Frequently Asked Questions
A set of Guiding Principles developed by the Board of Trustees in December 2020 informed our process.
Beginning in October 2020, members of university leadership (including deans) took salary reductions of 10% or 15%. As of July 1, 2021, salary levels will be restored and pauses on university hiring and compensation adjustments are lifted. University leadership (including deans) will not be reimbursed for salary reductions from October 2, 2020, to July 1, 2021.
In summer 2020, while assessing the impact of COVID-19 on the state budget, the state held back 6% of USF’s fiscal year 2020-2021 allocation of general revenue and lottery funds. Now that the legislative session has concluded and that funding was released to Florida public universities, that one-time funding will also be returned to the colleges, branch campuses and USF Health. The return of the 6% holdback also includes the Florida Institute of Oceanography, the Florida Center for Cybersecurity and the Florida High Tech Corridor Council. Holdback funding will not be returned to business and academic support units and will be used on a one-time basis to pay expenses in fiscal 2021-2022.
In addition to returning the 6% holdback, universities were earlier asked to plan for an 8.5% recurring reduction in state funding. Given a more positive outlook in the state’s approved FY2022 allocation for universities, colleges, branch campuses, USF Health, USF Libraries and the USF Police Department will not be required to take their planned share of the 8.5% reduction plan in FY2022. In addition, the planned base budget reduction for Student Success will be covered by one-time funds providing for a careful assessment of recurring budget needs as a part of the planning for a new budget model.
A reserve has been set aside from the federal relief funds for potential future mitigation needs.
Based on a careful review of A Blueprint for a Bold Future. Where Academic Excellence and Opportunity Converge, USF’s Strategic Plan, 2021-2031, and in the context of the university’s stated aspirations and goals, the FY2022 budget decisions prioritize (a) Institutional Core Commitments, and (b) Strategic Initiatives for FY2022, based upon USF’s current areas of greatest need in FY2022, and strength of USF’s competitive advantage in the higher education landscape.
Federal institutional relief funding from the CARES Act, the Coronavirus Response and Relief Supplemental Appropriations Act (CRRSAA), and the America Rescue Plan Act (ARPA) will be used to replace lost revenues and cover university costs associated with the global pandemic.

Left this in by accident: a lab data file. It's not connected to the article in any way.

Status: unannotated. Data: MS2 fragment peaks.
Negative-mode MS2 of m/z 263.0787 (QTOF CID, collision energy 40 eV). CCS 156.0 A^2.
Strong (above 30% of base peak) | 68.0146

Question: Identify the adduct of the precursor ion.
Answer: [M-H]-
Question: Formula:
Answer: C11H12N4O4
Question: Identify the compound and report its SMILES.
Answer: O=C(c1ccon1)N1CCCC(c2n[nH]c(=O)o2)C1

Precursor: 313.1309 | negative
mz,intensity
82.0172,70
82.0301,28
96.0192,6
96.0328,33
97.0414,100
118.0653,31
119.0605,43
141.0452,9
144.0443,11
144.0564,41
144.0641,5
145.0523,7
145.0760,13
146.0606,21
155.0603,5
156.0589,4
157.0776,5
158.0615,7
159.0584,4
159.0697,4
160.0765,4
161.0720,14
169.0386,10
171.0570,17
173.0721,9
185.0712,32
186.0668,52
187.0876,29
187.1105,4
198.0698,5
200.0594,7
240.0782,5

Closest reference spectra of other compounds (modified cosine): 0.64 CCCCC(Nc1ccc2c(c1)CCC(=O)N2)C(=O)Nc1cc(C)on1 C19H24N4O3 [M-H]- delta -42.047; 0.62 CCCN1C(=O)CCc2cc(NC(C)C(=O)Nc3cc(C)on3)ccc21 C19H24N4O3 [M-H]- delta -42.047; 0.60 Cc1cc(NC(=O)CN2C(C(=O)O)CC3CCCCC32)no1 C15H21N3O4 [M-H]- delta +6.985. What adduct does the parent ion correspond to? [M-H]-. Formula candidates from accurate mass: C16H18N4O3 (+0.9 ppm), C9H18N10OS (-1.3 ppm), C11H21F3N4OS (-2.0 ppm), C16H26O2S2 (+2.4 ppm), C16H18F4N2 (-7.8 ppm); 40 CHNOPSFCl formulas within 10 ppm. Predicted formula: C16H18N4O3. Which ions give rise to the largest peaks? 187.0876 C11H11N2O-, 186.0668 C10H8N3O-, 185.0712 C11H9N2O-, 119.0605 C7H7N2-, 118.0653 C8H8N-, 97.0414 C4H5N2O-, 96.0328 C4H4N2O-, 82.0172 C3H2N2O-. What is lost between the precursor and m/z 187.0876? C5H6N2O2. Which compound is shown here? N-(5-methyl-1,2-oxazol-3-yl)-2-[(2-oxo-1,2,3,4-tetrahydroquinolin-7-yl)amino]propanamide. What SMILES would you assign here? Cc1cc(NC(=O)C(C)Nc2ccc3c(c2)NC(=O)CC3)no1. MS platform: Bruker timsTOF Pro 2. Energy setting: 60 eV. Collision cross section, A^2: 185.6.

During the spring semester of 2021, a series of dialogues occurred regarding the existence of a misalignment between USF’s recurring revenues and recurring expenses. In the interest of transparency, and to resolve ambiguity, in March of 2021 President Currall requested the Office of Internal Audit (IA) to perform an independent, objective analysis of the university’s financial records to assess the alignment of these revenues and expenses. IA analyzed all university Education and General (E&G) recurring budgets and expenditures recorded within the university’s financial system of record for fiscal years 2017-18, 2018-19, 2019-20, and for the fiscal year 2020-21 through May 31, 2021, to independently calculate a financial summary of E&G recurring and E&G carryforward funds and assess the availability of these funds for current and future commitments. IA concluded that recurring E&G funding, when aggregated in total for the consolidated university, is adequate to support current recurring committed costs. IA also reviewed the fiscal year 2020-21 centralized funding list ($30.8 million) and analyzed the current and planned funding sources. Although IA concluded there were sufficient funds available through temporary budget transfers ($30.8 million), a recurring funding source needs to be permanently identified for recurring commitments to ensure adequate funding in the future. USF leadership will continue to address the remaining misalignment between recurring expenditures and available sources of recurring revenue as part of planning for a new budget model.
This year’s rigorous and disciplined approach to the annual budget planning process – and our willingness to spend many hours in candid and transparent dialogue together – has primed us for our work in the coming year to develop a new budget model for USF that is increasingly rational, inclusive, transparent and predictable. USF leadership is committed to working with stakeholders to develop this new budget model for implementation in the 2022-2023 fiscal year.
Like the other public universities in Florida, beginning in FY2022, USF is now required to fund the portion of faculty salaries above $200K from sources other than E&G funds (only a few academic disciplines are exempt). This will not result in any salary reductions, however. USF also will be required to assume additional costs to support employee retirement plans previously paid by the state. In addition, USF will take reductions in state funding due to redistribution of Performance Based Funding. The impact of lost tuition revenues due to new state-mandated tuition waiver programs is yet to be determined.